We are here to do the Window Trail. This trail goes through the Chisos basin to “the Window”…. an opening in the cliffs with a spectacular view out into the Chihuahuan Desert.
These breaks in the mountains around the Chisos Basin are known as “pour offs”. Although relatively dry most of the time they become waterfalls during the rainy season that drain the Chisos basin. The trail was somewhat easy but that is what I was looking for. Don’t want to kill the ol’ girl first time out. I want her to enjoy hiking.
The Chihuahuan Desert is over 501,000 square miles and is the largest desert in North America. It covers much of west Texas as well as extending westward into southern New Mexico and Arizona. It covers most of the Mexican state of Chihuahua, as well as extending into several other Mexican states.
Much of the Chihuahuan Desert is the bed of an ancient sea. It covers the area of Texas just south of the Permian Basin, another old sea bed. The area is dotted with ancient volcanic cones, so if you ever doubted there were volcanos on earth just make your way here.
The scenery was amazing!
It took a bit over an hour to reach the window. One has to be careful especially if it is wet. The pour off has become “polished stone” which means that the water has slickened the stone and taken away all traction especially with wet feet.
Now another thing about momma…. she is afraid of heights so in this section she is probably not a happy camper although I will admit there were no complaints. She had heard about the “Window” from her work friends and she wanted to see it. That is why I also outfitted her with trekking poles so she could feel more secure.
we stayed at the window for about 30 minutes or so to rest for the hike back.
We hiked back to the car and went to our lodging at Ten Bits Ranch. This B&B is one of the most beautiful I have ever seen. Situated in the Chihuahuan Desert it is an old west town and each shop is a different room. The landscape on the property makes you think you have never even left the park..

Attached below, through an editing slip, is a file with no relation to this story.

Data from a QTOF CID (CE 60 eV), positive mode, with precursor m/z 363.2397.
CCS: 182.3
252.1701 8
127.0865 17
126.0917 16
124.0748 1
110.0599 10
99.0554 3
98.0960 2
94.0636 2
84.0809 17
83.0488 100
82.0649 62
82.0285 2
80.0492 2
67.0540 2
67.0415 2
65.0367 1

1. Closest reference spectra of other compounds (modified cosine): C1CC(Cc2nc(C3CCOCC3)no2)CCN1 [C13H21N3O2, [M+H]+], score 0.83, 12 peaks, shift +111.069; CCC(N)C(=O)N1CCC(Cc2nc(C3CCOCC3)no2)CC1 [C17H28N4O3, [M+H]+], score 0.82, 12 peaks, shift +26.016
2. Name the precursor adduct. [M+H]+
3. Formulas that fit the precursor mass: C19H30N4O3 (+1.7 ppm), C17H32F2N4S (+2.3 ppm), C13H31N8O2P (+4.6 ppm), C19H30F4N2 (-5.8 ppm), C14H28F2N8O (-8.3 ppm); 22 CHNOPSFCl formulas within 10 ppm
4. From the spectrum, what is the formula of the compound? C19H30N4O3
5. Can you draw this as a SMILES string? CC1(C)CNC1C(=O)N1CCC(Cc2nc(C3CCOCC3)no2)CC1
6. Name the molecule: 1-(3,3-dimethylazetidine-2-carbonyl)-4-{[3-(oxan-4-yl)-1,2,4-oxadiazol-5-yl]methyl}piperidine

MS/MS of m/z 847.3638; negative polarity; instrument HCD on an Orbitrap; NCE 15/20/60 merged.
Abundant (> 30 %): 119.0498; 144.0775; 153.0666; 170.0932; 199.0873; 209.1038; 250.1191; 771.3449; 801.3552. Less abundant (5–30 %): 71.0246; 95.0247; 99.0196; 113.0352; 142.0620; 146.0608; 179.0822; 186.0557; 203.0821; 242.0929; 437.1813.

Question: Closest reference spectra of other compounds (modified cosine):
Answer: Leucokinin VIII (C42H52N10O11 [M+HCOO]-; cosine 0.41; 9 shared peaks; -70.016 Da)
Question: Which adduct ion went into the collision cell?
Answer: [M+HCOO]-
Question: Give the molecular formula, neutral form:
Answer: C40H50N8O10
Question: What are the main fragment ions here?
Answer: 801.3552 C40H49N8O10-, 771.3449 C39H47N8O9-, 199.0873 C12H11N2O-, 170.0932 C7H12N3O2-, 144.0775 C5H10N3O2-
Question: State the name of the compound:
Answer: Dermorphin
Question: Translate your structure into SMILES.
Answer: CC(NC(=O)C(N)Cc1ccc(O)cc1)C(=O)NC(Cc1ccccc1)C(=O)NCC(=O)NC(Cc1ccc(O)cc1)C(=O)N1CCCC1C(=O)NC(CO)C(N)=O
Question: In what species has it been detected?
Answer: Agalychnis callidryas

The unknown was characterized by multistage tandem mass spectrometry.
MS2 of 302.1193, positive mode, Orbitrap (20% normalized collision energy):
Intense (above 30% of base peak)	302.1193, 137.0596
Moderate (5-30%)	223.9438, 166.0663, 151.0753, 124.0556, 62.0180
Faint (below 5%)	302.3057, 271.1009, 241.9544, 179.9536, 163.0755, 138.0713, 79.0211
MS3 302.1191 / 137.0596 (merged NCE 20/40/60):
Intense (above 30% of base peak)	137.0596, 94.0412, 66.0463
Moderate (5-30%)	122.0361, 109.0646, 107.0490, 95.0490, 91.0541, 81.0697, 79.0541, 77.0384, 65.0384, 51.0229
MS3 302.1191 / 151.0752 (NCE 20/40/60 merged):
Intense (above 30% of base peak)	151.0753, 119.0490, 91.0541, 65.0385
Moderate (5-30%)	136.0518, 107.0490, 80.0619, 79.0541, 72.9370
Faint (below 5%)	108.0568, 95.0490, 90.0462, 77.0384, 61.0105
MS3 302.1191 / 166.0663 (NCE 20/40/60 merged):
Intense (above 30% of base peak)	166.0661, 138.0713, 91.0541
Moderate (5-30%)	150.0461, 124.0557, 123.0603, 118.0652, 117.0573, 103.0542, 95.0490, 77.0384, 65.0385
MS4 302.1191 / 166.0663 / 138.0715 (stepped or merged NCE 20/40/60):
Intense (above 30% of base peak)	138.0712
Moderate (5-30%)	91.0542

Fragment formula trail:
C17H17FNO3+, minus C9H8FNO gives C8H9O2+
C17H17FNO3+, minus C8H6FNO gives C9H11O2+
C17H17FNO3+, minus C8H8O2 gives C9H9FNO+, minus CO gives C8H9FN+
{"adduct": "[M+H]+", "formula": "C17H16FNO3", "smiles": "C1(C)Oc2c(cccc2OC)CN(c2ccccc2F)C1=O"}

Ten Bits Ranch operates almost totally off grid. They drilled a well one quarter mile deep to find water. The property has a 14.4 kW solar power array that delivers ample electricity to the accommodations.
We stayed in the Gunshop. It was decorated in theme but still had enough modern amenities to make it very comfortable.
Day two we planned another hike this one into Santa Elena Canyon on the Rio Grande. To get there we took the Ross Maxwell Scenic Drive. This route was laid out by Ross Maxwell the first superintendent of the park. He laid it out so all the wonders of Big Bend….. or most of them anyway could be viewed from the car or nearby overlooks.
We arrived at Santa Elena Canyon mid morning. Immediately problems began. It was already 106 degrees. Ok for me but momma ain’t used to that.
Hiking in Texas. Momma has yet to grasp the concept of starting early, especially in the desert. This lack of time management is going to bite us in the ass over and over during our exploration of Texas.